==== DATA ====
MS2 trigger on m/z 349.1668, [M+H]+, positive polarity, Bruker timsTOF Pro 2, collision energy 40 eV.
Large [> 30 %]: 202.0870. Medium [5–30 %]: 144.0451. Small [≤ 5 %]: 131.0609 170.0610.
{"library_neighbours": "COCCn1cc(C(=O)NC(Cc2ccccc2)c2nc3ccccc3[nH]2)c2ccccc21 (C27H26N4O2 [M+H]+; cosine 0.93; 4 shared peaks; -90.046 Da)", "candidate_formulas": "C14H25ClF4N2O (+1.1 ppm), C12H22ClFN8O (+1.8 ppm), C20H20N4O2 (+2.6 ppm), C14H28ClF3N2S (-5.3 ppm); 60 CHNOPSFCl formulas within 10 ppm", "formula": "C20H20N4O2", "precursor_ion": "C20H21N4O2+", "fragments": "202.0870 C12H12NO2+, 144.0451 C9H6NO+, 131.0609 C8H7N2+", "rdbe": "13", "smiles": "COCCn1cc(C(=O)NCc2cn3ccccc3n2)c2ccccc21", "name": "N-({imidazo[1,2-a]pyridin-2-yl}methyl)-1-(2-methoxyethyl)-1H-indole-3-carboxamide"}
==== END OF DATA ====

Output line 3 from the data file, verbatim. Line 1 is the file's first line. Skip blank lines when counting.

{"library_neighbours": "COCCn1cc(C(=O)NC(Cc2ccccc2)c2nc3ccccc3[nH]2)c2ccccc21 (C27H26N4O2 [M+H]+; cosine 0.93; 4 shared peaks; -90.046 Da)", "candidate_formulas": "C14H25ClF4N2O (+1.1 ppm), C12H22ClFN8O (+1.8 ppm), C20H20N4O2 (+2.6 ppm), C14H28ClF3N2S (-5.3 ppm); 60 CHNOPSFCl formulas within 10 ppm", "formula": "C20H20N4O2", "precursor_ion": "C20H21N4O2+", "fragments": "202.0870 C12H12NO2+, 144.0451 C9H6NO+, 131.0609 C8H7N2+", "rdbe": "13", "smiles": "COCCn1cc(C(=O)NCc2cn3ccccc3n2)c2ccccc21", "name": "N-({imidazo[1,2-a]pyridin-2-yl}methyl)-1-(2-methoxyethyl)-1H-indole-3-carboxamide"}